Blackbirdan online journal of literature and the artsSpring 2011 v10n1

“Of Dogges”

You need to have Flash Player and Javascript enabled to hear the audio.

     “They alone know their owne names.”
          —Pliny the Elder

This goes on for years, a grey dog trotting
                down the gravel road every morning, your house
        the same house it has been since it became a house.

You go about your life. The tall grass nods
                at everything and nothing. The windows have no
        opinion. A hand closes over something, the light

falls a certain way on the ground. Each evening,
                the dog returns, covered in dust, paws whispering
        on the gravel as he passes your house, a scrap

of dusk roaming toward home. This is nothing
                new, but tonight something has changed: where
        is the white circle around the eye, the notched

ear, that old wound you’ve come to recognize?
                The dog seems younger than you remember,
        and for the first time you wonder

where he goes. Far off, clouds equivocate.
                Rain glances at the earth then turns away.
        Already you have begun to forget

the dog. The same dinner you cook every night,
                steam fogging your eyes as you shake
        out the same pasta. The same story

on the news. The same aching wrists, the same
                snug belt. The same long drive to and from work,
        the inert nipple of the radio dial between

your thumb and finger, the miles of road where
                you can’t pick up anything clearly. Then one day
        there is a car, like any other car, stirring

a plume of dust along the road, and there
                is the dog, dead in the road. Or not dead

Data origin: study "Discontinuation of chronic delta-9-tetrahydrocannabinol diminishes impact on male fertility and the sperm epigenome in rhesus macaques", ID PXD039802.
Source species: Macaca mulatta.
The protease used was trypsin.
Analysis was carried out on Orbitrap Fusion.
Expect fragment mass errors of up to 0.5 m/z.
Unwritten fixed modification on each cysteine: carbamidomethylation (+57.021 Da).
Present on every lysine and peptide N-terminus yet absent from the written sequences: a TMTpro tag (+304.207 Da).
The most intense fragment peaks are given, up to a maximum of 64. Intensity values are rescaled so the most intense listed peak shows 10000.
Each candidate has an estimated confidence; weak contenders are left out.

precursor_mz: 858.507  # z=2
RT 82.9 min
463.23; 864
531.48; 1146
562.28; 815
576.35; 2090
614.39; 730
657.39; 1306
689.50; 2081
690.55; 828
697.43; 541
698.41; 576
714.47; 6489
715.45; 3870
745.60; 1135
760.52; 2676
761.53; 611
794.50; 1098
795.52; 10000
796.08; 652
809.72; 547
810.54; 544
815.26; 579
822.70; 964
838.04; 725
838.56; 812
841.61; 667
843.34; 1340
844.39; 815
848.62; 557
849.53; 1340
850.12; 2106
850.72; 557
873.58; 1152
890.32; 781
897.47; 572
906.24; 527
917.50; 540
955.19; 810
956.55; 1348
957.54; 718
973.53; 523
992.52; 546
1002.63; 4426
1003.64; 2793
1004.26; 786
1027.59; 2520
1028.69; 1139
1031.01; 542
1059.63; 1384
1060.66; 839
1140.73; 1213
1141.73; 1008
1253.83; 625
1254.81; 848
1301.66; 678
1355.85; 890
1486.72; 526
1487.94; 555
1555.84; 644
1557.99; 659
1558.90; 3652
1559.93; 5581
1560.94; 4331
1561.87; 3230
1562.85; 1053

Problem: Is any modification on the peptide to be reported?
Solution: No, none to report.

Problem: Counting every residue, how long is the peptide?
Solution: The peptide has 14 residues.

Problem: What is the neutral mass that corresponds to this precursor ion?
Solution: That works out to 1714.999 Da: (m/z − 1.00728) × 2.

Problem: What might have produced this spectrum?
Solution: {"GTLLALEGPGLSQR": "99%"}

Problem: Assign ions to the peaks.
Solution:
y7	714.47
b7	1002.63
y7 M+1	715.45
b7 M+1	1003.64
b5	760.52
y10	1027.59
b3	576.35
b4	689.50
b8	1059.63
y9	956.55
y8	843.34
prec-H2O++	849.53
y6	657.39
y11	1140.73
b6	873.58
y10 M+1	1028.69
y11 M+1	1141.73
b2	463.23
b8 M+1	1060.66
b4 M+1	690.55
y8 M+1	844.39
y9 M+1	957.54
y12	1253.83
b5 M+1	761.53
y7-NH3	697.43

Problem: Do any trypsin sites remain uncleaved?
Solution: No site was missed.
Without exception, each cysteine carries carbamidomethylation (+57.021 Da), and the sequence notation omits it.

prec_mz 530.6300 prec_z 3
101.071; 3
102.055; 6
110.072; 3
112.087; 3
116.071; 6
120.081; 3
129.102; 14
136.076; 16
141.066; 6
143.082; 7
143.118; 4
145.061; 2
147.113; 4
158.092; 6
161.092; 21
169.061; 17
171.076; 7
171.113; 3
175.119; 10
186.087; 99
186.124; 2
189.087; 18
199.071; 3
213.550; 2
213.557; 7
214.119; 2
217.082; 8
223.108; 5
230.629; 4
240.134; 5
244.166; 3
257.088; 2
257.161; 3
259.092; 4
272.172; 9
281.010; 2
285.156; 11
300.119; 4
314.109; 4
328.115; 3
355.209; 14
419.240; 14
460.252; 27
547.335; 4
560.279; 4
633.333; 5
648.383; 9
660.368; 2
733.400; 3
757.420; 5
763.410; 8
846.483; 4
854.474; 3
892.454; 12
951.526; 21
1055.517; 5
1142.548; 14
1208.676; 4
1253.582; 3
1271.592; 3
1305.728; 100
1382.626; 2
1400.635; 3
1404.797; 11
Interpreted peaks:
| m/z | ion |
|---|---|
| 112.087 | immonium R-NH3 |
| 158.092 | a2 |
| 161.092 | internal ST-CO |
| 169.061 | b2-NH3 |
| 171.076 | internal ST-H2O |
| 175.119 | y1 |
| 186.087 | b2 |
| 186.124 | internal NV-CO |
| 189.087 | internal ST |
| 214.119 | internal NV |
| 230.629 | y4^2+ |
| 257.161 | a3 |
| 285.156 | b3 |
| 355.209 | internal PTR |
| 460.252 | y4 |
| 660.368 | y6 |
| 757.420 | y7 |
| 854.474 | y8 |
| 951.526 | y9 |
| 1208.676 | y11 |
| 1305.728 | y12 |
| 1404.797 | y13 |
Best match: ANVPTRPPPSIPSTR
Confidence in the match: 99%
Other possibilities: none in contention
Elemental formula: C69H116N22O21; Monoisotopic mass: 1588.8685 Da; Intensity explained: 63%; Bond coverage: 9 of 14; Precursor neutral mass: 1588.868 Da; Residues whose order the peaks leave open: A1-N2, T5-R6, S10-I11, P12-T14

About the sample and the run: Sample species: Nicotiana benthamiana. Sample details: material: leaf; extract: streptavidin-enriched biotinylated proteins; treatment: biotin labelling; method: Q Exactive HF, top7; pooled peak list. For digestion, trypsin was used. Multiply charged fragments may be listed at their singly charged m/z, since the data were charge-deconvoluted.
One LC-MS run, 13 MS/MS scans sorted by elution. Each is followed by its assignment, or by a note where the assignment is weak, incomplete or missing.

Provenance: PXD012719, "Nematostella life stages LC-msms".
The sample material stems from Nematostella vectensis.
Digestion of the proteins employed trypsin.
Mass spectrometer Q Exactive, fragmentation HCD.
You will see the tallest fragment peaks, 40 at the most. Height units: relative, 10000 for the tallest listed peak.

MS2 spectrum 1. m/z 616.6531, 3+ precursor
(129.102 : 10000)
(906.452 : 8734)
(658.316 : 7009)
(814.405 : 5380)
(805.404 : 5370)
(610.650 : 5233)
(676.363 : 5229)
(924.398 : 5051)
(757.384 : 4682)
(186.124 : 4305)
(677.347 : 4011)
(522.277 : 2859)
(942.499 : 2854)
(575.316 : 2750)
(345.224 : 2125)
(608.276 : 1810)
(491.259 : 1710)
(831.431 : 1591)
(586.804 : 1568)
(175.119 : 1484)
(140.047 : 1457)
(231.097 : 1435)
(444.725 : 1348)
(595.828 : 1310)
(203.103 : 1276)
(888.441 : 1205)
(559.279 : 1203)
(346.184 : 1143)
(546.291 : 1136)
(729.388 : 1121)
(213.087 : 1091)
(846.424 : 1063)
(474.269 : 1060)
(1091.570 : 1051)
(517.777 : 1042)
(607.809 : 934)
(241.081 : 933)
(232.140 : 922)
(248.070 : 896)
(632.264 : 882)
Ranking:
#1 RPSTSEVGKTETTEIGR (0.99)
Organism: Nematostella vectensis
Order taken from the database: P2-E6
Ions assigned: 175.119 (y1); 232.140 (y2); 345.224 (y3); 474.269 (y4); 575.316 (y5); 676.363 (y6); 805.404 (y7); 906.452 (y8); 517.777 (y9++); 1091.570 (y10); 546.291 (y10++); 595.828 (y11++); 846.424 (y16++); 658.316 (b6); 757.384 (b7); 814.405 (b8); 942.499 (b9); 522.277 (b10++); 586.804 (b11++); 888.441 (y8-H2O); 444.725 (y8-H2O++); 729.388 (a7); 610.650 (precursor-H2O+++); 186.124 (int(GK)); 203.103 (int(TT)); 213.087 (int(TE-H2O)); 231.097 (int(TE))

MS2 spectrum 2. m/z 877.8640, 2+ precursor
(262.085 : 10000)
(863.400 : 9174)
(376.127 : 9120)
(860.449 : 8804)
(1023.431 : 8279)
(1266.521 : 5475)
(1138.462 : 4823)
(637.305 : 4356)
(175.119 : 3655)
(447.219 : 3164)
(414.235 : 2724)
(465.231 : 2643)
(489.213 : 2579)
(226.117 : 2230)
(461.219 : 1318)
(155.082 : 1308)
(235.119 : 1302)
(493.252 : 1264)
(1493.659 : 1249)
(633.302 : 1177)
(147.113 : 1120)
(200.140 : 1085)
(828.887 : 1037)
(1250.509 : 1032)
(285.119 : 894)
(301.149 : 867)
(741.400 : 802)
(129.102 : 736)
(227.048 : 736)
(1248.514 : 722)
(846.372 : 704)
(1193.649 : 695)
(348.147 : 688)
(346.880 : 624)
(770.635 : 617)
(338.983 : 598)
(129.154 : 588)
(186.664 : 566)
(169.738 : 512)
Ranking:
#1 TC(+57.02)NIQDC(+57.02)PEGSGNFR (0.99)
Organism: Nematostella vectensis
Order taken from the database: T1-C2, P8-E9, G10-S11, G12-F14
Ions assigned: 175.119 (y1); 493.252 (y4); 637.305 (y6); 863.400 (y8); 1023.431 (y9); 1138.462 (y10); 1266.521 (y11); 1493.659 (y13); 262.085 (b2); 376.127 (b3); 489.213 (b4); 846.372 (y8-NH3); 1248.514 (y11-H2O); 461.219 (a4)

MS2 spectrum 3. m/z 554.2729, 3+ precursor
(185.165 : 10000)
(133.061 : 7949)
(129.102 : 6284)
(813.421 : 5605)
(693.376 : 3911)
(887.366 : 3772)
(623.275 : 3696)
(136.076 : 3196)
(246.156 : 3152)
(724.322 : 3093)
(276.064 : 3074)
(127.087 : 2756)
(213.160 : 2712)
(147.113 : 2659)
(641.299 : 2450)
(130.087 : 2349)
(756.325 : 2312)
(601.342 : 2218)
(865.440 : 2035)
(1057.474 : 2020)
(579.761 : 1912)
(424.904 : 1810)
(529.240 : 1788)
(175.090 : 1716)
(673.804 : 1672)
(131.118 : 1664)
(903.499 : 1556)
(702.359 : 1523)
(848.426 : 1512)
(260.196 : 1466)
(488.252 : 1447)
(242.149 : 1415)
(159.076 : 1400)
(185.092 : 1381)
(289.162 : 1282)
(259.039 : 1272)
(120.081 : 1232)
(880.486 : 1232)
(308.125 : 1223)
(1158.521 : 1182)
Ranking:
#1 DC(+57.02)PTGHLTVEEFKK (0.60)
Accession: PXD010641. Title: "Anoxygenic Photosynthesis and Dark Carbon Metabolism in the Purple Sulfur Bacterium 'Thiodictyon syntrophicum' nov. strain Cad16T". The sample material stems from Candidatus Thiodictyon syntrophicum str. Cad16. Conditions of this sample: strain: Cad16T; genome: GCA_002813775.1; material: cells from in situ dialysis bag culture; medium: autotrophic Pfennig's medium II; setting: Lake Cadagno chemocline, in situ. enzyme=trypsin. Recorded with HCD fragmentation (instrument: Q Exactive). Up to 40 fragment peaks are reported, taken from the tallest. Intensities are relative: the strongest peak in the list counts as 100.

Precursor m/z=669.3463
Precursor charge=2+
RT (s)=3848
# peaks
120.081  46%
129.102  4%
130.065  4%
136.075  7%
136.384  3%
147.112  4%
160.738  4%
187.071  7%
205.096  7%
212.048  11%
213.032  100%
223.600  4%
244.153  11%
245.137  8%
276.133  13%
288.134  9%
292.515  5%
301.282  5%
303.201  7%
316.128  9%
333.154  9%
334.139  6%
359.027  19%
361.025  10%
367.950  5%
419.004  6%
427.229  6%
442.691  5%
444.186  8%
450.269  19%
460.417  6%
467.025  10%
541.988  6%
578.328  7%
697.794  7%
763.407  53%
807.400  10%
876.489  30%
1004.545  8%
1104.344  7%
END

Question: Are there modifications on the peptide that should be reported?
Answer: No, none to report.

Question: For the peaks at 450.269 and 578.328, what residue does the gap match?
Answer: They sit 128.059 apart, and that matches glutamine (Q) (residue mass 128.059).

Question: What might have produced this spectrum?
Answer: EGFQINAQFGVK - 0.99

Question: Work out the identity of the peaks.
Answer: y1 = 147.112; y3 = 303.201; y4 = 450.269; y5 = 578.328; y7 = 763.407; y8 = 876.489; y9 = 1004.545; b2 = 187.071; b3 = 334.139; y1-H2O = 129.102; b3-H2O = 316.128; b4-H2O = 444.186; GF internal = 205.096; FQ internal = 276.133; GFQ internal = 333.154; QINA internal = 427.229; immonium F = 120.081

yet, but dying. You put it in your truck

and drive up the road, past the last of the houses
                that you know. You find a house you’ve never
        seen before, though it is like any other house.

You recognize it because the yard is full
                of grey dogs. They are not the same dog,
        and you wonder how many you’ve watched

walk by your window. The owner comes out, looks
                in the back of your truck, shrugs. The other
        dogs crowd around you, and you ask about

the dog with the notched ear. What was its name?
                Where did it go? The other dogs look at you.
        Some of them are missing legs. One is blind.

The light decants from horizon to road. You drive
                past your own house. You see a pumpkin patch full
        of pumpkins, their many variations:

cockeyed lobes, mottled, smooth, shapes that imply
                imperceptible slopes of earth, drops of rain wetting
        tender shoots, a month of drought, a dog

running past. You think of the room you grew up in,
                in another house, honeyed light playing on the wall.
        That dog? the man said. That dog died years ago.  end

“Of Dogges” from We Don't Know We Don't Know. Copyright © 2010 by Nick Lantz. Reprinted with the permission of The Permissions Company, Inc. on behalf of Graywolf Press, Minneapolis, Minnesota,